The present standard E coupler, designated as 1, has a head 2 mounting at the front a pivoted knuckle 3. Inside the head 2 is a gravity lock 4, only the lower portion of the leg 5 of which is shown. In an uncoupling operation the lock 4 is lifted to unlock and throw open the knuckle 3. While an E coupler is adaptable for unlocking from the top or bottom, it is only the illustrated bottom or socalled rotary-operated type with which the present invention is concerned.
In the bottom or rotary-operated type of E coupler, the lifting of the lock 4 in an uncoupling operation is produced through a release train or so-called articulated locklift assembly 6 mounted on the underside of the head 2. The assembly 6 has three members or elements, one a toggle 7 suspended from and pin-and-slot or lost motion connected at its upper end to the lock leg 5, another a hook 8 suspended from and rotating, swinging or pivoting on a fixed cross-shaft or cross-bar 9 integral or rigid with and extending between and connecting laterally spaced socalled shaft walls integral with and depending from the head 2, and the third a connector 11 pivotally connected at opposite ends to and connecting lower ends of the toggle and the hook. Suspended from and swingable longitudinally of the coupler on members which themselves are swinga'ble or pivotable, the connector 11 itself does not have a fixed swinging or pivotal axis but nonetheless is limited in its swing relative to or independently of the toggle 7 and hook 8. Rearwardly, the independent swing of the connector 11 is limited by a stop shoulder 12 on the rear end of the connector which is engagable with the back 13 of the hook. The limit on the forward independ swing of the connector is imposed by a secondary anticreep lug 14 on the front end of the connector beyond its pivotal connection to the toggle 7 and a stop surface 15 for the lug on the underside of the head 2 forwardly of the opening 16 therein for the lock leg 5.
Depending on whether the coupler 1 is to be uncouplable from one or each side of a car, the connector 11 has on one or both sides an eye 17 for receiving the looped or J-end of a conventional operating rod (not shown). When the hooked end of the rod is engaged with the eye 17, the upper part of the end rides on the eyes upper side 18 and the lower part in a recess or cavity 19 in the underside of the connector. Rotation of the rod relative to the connector is limited by an upper rear shoulder 20 on the connector at the rear of the eyes upper side 18 and lower front and rear shoulders 21 and 22 respectively at the front and rear of the recess 19. As fully explained in Kayler Patent No. 2,393,912, issued Jan. 29, 1946, in which the construction and conventional operation of the illustrated locklift assembly 6 are described in detail, when in an uncoupling operation the operating rod is turned in an unlocking or uncoupling direction (clockwise in FIG. 4) the upper and lower parts of its hooked end engage, respectively, the upper rear shoulder or stop 20 and lower front shoulder or stop 21 on the connector and, by thereafter rotating the connector in the same direction, swing the stop shoulder 12 at the back of the connector into engagement of the back 13 of unison about the axis of the fixed cross-shaft 9.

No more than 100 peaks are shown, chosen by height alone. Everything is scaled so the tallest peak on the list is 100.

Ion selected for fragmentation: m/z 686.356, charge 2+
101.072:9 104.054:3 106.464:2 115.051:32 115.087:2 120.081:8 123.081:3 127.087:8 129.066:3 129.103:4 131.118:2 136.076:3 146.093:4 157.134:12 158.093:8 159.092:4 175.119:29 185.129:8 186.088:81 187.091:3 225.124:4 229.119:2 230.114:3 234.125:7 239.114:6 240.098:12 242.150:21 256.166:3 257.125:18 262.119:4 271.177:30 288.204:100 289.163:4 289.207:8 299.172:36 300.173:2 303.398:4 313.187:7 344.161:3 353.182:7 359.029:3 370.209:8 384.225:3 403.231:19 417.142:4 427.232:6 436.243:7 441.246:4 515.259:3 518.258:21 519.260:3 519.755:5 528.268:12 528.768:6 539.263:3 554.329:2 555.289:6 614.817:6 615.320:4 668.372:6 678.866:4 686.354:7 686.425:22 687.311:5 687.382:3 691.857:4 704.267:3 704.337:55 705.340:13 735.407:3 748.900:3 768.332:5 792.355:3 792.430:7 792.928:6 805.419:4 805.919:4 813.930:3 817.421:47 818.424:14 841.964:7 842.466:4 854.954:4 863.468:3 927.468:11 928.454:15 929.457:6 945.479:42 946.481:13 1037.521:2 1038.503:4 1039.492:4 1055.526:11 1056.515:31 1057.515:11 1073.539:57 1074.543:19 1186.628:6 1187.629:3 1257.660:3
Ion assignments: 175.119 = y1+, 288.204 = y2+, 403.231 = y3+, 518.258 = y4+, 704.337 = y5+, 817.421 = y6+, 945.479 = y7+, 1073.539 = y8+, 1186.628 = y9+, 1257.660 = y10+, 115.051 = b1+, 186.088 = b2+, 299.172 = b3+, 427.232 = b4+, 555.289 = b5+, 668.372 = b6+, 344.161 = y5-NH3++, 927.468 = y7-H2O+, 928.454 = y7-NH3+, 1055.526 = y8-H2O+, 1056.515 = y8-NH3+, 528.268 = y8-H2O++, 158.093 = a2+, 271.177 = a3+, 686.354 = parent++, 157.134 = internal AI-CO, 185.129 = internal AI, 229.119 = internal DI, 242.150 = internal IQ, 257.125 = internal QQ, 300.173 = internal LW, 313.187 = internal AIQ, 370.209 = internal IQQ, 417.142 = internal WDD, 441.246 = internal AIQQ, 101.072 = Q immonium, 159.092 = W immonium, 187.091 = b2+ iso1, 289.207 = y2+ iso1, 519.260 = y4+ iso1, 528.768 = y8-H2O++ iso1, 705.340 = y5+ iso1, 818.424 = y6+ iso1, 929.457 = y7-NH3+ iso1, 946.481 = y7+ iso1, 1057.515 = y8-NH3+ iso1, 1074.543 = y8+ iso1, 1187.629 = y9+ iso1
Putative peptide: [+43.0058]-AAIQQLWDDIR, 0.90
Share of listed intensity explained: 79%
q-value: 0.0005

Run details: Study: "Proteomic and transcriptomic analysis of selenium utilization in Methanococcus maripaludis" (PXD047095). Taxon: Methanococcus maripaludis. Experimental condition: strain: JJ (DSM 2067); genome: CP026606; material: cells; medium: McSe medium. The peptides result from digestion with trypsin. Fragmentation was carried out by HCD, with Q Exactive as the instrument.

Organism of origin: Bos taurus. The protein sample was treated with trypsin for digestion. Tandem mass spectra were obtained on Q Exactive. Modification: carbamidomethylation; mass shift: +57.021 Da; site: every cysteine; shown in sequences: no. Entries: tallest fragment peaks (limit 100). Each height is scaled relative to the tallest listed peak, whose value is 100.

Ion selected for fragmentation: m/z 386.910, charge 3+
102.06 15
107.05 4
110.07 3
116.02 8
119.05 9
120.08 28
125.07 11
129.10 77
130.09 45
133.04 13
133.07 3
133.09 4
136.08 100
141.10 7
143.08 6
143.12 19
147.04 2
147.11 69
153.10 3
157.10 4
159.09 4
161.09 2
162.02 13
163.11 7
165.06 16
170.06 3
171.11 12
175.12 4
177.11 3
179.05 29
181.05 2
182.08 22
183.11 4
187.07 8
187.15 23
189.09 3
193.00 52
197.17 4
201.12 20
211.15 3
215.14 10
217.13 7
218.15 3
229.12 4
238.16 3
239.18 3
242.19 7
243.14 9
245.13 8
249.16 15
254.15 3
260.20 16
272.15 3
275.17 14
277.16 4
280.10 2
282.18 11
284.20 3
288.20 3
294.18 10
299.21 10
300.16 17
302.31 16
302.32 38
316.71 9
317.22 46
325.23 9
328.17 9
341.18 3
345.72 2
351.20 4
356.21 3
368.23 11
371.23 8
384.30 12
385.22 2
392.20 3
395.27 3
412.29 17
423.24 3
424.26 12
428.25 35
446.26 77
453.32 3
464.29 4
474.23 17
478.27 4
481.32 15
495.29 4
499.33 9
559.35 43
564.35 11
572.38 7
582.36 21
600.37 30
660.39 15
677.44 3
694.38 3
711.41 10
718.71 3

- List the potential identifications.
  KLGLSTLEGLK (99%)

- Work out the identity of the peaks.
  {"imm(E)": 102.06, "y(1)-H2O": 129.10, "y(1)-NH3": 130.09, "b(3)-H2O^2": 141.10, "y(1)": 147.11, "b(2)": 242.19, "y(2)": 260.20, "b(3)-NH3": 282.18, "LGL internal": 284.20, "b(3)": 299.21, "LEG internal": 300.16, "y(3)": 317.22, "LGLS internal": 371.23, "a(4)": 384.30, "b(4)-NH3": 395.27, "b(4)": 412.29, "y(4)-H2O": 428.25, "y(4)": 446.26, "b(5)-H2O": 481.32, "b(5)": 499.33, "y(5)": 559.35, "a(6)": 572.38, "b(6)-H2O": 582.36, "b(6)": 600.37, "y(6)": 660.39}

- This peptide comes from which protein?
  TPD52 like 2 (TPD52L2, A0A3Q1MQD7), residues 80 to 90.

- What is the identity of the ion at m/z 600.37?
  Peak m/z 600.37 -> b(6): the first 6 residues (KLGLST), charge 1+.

In the course of the usual preliminary independent rotation of the connector or, as it is sometimes termed, rotor 11, the toggle 7 will be lifted by the connector and have its upper end guided upwardly and rearwardly by the containment of the integral pin 23 on its upper end in the diagonal slot 24 in the lock leg 25 to clear a primary anticreep lug 25 on the toggle of a previously confronting ledge 26 at the front of the lock cavity 27. Once the swinging axis of the connector becomes the fixed axis of the cross-shaft 9, the secondary anticreep lug 14 on the front end of the connector is positioned to pass the stop surface 15 and enter the lock leg opening 16 and further rotation of the connector in the same direction by the operating rod will lift the lock to unlock and throw open the knuckle 3.
Were it not that in a conventional uncoupling operation the operating rod forced the connector 11 to swing first about the rod axis and then about the axis of the fixed cross-shaft 9, the forward momentum given the connector by the rod would carry the secondary anticreep lug 14 on the connector forwardly beyond the lock leg opening 16 in position to engage the stop surface 15 on the underside of the head 2 and thus prevent lifting of the lock 4 sufficiently to unlock the knuckle 3. It is this secondary anticreep and the primary anticreep provided by the toggle lug 25 and cavity ledge 26, that ordinarily ensure against accidental uncoupling of the coupler under service shocks. However, as will be explained, the secondary anticreep, unless the connector 11 is replaced by one not having the anticreep lug 14, poses a problem in automatic uncoupling in which, as in the illustrated embodiment, the uncoupling force is applied to a member which itself does not have a fixed pivotal axis.